The ways Zia Faruqui (right) has weighed on cases that have come before him can give lawyers clues as to what legal frameworks will pass muster.

Photo: Carolyn Van Houten/The Washington Post via Getty Images

“Cryptocurrency and related software analytics tools are ‘The wave of the future, Dude. One hundred percent electronic.’”

That’s not a quote from "The Big Lebowski" — at least, not directly. It’s a quote from a Washington, D.C., district court memorandum opinion on the role cryptocurrency analytics tools can play in government investigations. The author is Magistrate Judge Zia Faruqui.

Keep Reading Show less
Veronica Irwin

Veronica Irwin (@vronirwin) is a San Francisco-based reporter at Protocol covering fintech. Previously she was at the San Francisco Examiner, covering tech from a hyper-local angle. Before that, her byline was featured in SF Weekly, The Nation, Techworker, Ms. Magazine and The Frisc.

The financial technology transformation is driving competition, creating consumer choice, and shaping the future of finance. Hear from seven fintech leaders who are reshaping the future of finance, and join the inaugural Financial Technology Association Fintech Summit to learn more.

Keep Reading Show less
FTA
The Financial Technology Association (FTA) represents industry leaders shaping the future of finance. We champion the power of technology-centered financial services and advocate for the modernization of financial regulation to support inclusion and responsible innovation.
Enterprise

AWS CEO: The cloud isn’t just about technology

As AWS preps for its annual re:Invent conference, Adam Selipsky talks product strategy, support for hybrid environments, and the value of the cloud in uncertain economic times.

Photo: Noah Berger/Getty Images for Amazon Web Services

AWS is gearing up for re:Invent, its annual cloud computing conference where announcements this year are expected to focus on its end-to-end data strategy and delivering new industry-specific services.

It will be the second re:Invent with CEO Adam Selipsky as leader of the industry’s largest cloud provider after his return last year to AWS from data visualization company Tableau Software.

Keep Reading Show less
Donna Goodison

Donna Goodison (@dgoodison) is Protocol's senior reporter focusing on enterprise infrastructure technology, from the 'Big 3' cloud computing providers to data centers. She previously covered the public cloud at CRN after 15 years as a business reporter for the Boston Herald. Based in Massachusetts, she also has worked as a Boston Globe freelancer, business reporter at the Boston Business Journal and real estate reporter at Banker & Tradesman after toiling at weekly newspapers.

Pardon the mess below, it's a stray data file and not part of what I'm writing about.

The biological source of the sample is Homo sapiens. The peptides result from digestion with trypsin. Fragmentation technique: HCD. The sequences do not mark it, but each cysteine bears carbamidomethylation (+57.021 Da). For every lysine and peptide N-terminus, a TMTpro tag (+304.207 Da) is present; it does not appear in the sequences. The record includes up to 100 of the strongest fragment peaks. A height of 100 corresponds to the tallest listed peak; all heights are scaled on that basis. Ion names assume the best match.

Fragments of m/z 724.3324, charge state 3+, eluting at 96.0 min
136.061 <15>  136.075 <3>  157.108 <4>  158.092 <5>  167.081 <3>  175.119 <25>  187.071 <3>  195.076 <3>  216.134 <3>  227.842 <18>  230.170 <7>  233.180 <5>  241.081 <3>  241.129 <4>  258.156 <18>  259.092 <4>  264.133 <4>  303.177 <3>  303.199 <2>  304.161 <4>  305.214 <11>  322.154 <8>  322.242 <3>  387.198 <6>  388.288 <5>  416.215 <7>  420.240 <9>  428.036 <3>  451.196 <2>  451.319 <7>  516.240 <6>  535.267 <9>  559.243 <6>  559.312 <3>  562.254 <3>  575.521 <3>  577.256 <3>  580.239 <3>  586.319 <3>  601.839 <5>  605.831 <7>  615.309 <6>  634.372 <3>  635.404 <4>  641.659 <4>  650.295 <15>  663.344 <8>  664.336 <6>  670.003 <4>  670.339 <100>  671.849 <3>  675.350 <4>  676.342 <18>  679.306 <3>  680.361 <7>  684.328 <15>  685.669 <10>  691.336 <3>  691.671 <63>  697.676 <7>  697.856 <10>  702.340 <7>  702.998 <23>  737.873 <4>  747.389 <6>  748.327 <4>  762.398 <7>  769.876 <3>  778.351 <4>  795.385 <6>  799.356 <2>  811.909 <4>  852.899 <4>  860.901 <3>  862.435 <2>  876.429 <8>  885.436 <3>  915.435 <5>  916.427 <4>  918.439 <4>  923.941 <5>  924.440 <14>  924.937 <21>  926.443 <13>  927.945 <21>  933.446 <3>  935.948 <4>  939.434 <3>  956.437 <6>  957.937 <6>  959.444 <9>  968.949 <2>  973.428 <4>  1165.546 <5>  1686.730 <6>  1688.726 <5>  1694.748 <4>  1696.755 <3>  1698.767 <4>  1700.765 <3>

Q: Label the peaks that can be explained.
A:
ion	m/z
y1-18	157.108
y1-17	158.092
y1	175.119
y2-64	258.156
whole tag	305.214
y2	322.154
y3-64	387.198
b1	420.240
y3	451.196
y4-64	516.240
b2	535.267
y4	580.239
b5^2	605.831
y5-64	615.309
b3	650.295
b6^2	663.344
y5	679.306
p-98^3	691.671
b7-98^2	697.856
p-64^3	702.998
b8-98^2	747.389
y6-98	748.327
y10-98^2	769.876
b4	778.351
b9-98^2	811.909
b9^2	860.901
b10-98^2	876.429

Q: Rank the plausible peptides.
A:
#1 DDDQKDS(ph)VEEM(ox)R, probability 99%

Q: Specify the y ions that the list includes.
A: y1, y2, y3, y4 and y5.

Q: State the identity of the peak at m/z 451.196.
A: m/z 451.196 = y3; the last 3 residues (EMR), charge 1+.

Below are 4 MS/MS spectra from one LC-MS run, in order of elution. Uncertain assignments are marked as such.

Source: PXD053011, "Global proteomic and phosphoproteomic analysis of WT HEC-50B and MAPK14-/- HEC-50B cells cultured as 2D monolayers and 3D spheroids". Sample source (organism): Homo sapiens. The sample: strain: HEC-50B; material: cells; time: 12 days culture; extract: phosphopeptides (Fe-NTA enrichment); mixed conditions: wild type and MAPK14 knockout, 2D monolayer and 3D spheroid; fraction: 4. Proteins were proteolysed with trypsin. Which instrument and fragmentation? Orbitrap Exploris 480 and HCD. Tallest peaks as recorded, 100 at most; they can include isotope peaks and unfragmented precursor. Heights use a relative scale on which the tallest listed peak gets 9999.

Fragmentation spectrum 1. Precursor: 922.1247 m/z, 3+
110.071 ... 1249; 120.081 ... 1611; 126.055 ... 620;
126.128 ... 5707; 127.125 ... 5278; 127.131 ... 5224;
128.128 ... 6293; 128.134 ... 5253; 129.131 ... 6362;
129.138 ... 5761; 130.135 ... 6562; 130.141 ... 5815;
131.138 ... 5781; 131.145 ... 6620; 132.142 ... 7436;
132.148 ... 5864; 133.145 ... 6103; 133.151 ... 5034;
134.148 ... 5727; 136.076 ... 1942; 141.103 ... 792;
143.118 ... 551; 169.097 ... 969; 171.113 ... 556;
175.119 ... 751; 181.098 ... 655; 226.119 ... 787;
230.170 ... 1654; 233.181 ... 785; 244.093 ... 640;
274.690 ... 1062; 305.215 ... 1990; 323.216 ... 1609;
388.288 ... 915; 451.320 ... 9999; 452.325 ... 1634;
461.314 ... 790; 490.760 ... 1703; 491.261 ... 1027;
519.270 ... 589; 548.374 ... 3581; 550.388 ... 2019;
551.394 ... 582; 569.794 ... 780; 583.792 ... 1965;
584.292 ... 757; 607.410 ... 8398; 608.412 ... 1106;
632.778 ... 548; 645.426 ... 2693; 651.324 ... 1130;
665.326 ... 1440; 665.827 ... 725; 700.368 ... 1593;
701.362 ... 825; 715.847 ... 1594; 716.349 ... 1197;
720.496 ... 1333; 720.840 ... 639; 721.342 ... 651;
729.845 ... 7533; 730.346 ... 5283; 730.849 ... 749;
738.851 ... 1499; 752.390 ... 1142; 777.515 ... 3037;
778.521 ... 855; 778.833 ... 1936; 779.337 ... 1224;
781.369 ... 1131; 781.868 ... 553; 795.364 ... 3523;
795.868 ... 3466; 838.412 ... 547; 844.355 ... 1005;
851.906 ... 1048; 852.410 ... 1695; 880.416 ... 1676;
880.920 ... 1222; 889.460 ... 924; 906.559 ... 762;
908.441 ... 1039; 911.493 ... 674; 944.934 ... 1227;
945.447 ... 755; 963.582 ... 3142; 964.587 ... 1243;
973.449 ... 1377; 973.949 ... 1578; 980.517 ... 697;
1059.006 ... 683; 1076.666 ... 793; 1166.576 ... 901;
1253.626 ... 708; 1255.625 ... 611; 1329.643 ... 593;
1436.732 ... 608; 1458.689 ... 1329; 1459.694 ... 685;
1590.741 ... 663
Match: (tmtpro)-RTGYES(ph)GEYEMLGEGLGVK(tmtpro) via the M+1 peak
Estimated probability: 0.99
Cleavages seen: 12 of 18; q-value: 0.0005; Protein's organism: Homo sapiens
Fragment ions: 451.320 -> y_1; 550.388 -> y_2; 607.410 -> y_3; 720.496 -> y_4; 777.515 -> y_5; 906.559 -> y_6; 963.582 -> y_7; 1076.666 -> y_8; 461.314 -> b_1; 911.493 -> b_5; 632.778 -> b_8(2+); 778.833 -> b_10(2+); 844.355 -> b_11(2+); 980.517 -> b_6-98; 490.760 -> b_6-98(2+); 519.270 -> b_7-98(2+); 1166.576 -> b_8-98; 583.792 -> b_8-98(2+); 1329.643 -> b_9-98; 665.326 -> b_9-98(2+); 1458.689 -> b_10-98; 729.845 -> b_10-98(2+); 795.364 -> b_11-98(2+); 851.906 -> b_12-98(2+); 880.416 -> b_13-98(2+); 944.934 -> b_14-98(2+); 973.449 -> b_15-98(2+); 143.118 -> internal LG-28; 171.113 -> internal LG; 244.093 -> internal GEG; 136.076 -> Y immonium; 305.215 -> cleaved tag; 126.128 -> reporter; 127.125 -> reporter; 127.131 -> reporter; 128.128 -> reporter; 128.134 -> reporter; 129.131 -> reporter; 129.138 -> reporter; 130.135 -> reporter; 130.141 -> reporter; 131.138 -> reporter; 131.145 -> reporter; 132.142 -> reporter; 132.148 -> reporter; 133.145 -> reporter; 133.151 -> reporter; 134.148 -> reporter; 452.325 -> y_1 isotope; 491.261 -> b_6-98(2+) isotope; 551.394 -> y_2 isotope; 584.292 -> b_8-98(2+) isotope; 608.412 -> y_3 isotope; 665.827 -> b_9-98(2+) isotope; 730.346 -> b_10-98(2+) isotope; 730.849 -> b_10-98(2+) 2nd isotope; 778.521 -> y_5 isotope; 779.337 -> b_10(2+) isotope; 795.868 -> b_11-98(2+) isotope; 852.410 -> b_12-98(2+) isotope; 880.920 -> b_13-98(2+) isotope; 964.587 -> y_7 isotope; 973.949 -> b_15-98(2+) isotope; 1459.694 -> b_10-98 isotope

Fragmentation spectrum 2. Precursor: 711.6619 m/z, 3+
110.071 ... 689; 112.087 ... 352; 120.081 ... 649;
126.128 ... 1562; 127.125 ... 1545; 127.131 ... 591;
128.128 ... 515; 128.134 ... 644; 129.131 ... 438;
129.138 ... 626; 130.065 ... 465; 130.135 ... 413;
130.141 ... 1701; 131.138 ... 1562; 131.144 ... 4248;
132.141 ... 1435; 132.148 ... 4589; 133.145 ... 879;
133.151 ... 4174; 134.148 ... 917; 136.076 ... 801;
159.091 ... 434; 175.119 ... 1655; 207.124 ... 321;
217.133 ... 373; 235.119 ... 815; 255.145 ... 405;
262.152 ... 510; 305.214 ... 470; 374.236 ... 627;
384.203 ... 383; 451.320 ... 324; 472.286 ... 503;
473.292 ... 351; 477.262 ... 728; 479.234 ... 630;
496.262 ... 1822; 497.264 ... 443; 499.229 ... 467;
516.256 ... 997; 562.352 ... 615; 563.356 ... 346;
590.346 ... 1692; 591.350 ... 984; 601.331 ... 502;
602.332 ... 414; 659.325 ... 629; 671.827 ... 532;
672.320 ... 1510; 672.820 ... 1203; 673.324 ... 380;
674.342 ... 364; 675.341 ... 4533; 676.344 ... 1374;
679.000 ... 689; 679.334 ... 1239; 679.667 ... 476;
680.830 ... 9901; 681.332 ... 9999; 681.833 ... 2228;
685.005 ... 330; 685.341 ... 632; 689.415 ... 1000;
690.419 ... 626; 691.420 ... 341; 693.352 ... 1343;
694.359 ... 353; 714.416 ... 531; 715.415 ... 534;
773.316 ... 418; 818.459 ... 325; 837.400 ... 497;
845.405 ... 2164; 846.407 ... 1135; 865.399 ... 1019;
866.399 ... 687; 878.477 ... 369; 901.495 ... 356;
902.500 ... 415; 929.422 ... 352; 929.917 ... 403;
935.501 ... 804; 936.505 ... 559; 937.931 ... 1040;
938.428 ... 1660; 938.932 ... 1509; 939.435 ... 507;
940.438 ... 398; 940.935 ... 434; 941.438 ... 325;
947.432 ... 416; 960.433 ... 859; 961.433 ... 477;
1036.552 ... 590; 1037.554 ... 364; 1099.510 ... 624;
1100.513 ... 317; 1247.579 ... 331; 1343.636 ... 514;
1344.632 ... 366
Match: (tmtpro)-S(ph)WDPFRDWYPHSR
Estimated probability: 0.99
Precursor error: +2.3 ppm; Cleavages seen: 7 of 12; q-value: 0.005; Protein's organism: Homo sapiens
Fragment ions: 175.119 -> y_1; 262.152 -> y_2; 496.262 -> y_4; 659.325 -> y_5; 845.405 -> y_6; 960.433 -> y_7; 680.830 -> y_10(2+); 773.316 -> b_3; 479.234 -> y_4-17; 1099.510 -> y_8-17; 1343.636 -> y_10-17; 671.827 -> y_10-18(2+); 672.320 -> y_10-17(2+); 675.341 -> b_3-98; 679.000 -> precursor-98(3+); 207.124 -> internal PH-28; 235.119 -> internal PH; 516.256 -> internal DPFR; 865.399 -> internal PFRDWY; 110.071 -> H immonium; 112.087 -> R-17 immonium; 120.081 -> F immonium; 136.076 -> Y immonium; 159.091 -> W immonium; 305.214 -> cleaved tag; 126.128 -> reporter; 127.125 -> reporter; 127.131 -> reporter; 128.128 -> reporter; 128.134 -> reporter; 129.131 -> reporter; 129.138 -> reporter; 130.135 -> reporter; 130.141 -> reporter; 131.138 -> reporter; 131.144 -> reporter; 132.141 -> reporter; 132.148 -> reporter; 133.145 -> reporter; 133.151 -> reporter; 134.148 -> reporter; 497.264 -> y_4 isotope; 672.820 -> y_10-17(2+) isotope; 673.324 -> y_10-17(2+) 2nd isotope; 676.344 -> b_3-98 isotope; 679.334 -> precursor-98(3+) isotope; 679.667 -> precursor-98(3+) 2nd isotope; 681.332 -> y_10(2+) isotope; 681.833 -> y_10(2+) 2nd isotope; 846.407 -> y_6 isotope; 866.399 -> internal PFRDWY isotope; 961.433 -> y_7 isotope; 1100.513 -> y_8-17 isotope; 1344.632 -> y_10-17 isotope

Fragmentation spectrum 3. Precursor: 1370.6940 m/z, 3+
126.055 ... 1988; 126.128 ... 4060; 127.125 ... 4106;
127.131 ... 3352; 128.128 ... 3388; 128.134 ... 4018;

Image: Protocol

We launched Protocol in February 2020 to cover the evolving power center of tech. It is with deep sadness that just under three years later, we are winding down the publication.

As of today, we will not publish any more stories. All of our newsletters, apart from our flagship, Source Code, will no longer be sent. Source Code will be published and sent for the next few weeks, but it will also close down in December.

Keep Reading Show less
Bennett Richardson

Bennett Richardson ( @bennettrich) is the president of Protocol. Prior to joining Protocol in 2019, Bennett was executive director of global strategic partnerships at POLITICO, where he led strategic growth efforts including POLITICO's European expansion in Brussels and POLITICO's creative agency POLITICO Focus during his six years with the company. Prior to POLITICO, Bennett was co-founder and CMO of Hinge, the mobile dating company recently acquired by Match Group. Bennett began his career in digital and social brand marketing working with major brands across tech, energy, and health care at leading marketing and communications agencies including Edelman and GMMB. Bennett is originally from Portland, Maine, and received his bachelor's degree from Colgate University.

Enterprise

Why large enterprises struggle to find suitable platforms for MLops

As companies expand their use of AI beyond running just a few machine learning models, and as larger enterprises go from deploying hundreds of models to thousands and even millions of models, ML practitioners say that they have yet to find what they need from prepackaged MLops systems.

As companies expand their use of AI beyond running just a few machine learning models, ML practitioners say that they have yet to find what they need from prepackaged MLops systems.

Photo: artpartner-images via Getty Images

On any given day, Lily AI runs hundreds of machine learning models using computer vision and natural language processing that are customized for its retail and ecommerce clients to make website product recommendations, forecast demand, and plan merchandising. But this spring when the company was in the market for a machine learning operations platform to manage its expanding model roster, it wasn’t easy to find a suitable off-the-shelf system that could handle such a large number of models in deployment while also meeting other criteria.

Some MLops platforms are not well-suited for maintaining even more than 10 machine learning models when it comes to keeping track of data, navigating their user interfaces, or reporting capabilities, Matthew Nokleby, machine learning manager for Lily AI’s product intelligence team, told Protocol earlier this year. “The duct tape starts to show,” he said.

Keep Reading Show less
Kate Kaye

Kate Kaye is an award-winning multimedia reporter digging deep and telling print, digital and audio stories. She covers AI and data for Protocol. Her reporting on AI and tech ethics issues has been published in OneZero, Fast Company, MIT Technology Review, CityLab, Ad Age and Digiday and heard on NPR. Kate is the creator of RedTailMedia.org and is the author of "Campaign '08: A Turning Point for Digital Media," a book about how the 2008 presidential campaigns used digital media and data.

Latest Stories
Bulletins